He's the one who sort of puts forward this list. And we have 27 books in the New Testament. Now what's interesting in that is they had to take others out.

How did they make that choice? Well, one is, did it stand the test of time? Were people inspired by things that were being written in it? And were the people who wrote them actually people who encountered Jesus?

Or was it just maybe somebody who said something along the way? The difference between canonical and apocryphal, which is the word we use for those that were not included, is whether or not they are essential for the faith. Now, some of the other books that you might be able to read, the book of Enoch and various others, they're not bad reading.

Sometimes you can actually even get some insight from it, but it is not essential. And if it contradicts anything in the Bible, then that's why it was made to be apocryphal. Through this process, we have these books of the Old and New Testament that were given by the inspiration of God and that they only constitute the divine rule of Christian faith and practice, as we good salvation say in doctrine number one.

But interestingly enough, even after the 27 books are made to be canonical, which is the word we use there to officially recognize these, you get to Martin Luther and he wants to throw out the book of James because it talks about your works and he wants a grace only. So even in the midst of all of this, there are debates over what the scriptures actually mean and what they say. There are a lot of great resources that we have available to us that we did not have before, in the same way that perhaps those in the Middle Ages couldn't read Latin and therefore had no access to the Bible. When they were given the Bible in their own language, they could finally read it for themselves, study it for themselves, and they found things in there that they had come to believe were true because priests said it so, but were not, and they could counteract that argument now with their own scriptures.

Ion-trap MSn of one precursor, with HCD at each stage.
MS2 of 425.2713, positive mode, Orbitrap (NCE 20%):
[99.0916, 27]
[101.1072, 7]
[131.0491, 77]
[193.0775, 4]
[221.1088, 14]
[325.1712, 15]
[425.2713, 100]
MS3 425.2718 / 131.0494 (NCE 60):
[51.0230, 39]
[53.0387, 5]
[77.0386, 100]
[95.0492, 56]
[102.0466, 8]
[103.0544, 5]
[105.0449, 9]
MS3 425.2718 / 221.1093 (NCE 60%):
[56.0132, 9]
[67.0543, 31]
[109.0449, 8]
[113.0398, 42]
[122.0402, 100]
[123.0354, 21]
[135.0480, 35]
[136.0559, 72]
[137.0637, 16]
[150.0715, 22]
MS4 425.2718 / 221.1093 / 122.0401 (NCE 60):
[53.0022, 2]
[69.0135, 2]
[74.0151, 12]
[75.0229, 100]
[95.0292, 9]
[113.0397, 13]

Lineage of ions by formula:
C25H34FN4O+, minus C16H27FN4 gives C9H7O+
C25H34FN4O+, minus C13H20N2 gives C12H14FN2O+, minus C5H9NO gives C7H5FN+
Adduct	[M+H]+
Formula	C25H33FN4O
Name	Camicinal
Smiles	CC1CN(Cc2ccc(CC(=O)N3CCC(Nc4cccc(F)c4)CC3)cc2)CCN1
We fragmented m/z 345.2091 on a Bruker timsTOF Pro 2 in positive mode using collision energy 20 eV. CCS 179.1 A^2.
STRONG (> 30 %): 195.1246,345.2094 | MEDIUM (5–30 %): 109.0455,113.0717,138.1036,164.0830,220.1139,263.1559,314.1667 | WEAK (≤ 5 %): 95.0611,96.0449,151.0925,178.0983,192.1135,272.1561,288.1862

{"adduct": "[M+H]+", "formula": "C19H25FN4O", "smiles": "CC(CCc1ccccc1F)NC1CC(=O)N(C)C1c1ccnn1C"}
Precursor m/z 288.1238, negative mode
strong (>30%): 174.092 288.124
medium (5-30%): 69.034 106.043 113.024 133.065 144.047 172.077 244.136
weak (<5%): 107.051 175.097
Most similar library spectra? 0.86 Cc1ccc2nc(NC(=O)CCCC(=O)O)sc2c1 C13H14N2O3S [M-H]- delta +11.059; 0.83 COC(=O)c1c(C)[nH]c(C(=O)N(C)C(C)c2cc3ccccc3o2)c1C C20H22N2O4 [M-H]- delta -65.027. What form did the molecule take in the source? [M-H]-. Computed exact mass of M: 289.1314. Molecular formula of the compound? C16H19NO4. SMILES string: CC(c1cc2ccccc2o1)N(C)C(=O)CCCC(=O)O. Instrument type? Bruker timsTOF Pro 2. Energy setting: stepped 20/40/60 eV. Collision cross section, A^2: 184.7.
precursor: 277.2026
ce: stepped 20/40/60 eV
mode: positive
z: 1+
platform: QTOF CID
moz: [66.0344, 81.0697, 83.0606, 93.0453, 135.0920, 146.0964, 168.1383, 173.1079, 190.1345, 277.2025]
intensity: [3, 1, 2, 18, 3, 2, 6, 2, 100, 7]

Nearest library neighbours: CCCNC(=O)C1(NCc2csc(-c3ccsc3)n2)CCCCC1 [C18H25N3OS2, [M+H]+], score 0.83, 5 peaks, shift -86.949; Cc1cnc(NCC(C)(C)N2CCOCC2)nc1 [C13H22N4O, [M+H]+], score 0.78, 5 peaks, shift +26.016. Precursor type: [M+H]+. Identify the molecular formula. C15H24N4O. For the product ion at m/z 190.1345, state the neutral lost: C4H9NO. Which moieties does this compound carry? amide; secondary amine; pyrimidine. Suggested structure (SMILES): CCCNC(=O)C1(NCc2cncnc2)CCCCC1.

Even more than that, now we have resources available to us that can take us beyond what even some scholars even had available to them at the time. You can actually go back to find what that word in the Greek was, what that word in the Hebrew meant, and can begin to see the nuances of what God was saying that perhaps you would have missed had you just read the English translation, which immediately you continue to ask the question, but how can we believe it all? I mean, if it's been through all these processes, and that's where you have to believe that the process is just as important as what we have, that God was working through people in the issue of Christian conferencing, in studying the Bible together, in making sure each word is there for a specific reason, and if it's not, why is it there?

Through all history, this work has been done for you. Some will point to the fact that, well, the Bible isn't necessarily historically accurate, and yet we can point to non-Christian sources such as Josephus and Tacitus and the works of Philo, and even Herodotus. You can see where the Bible is lining up with extra biblical literature, literature that was written at the same time as the Bible from non-Christian sources. So if that's true, then there is a believability about what's happening in the scriptures.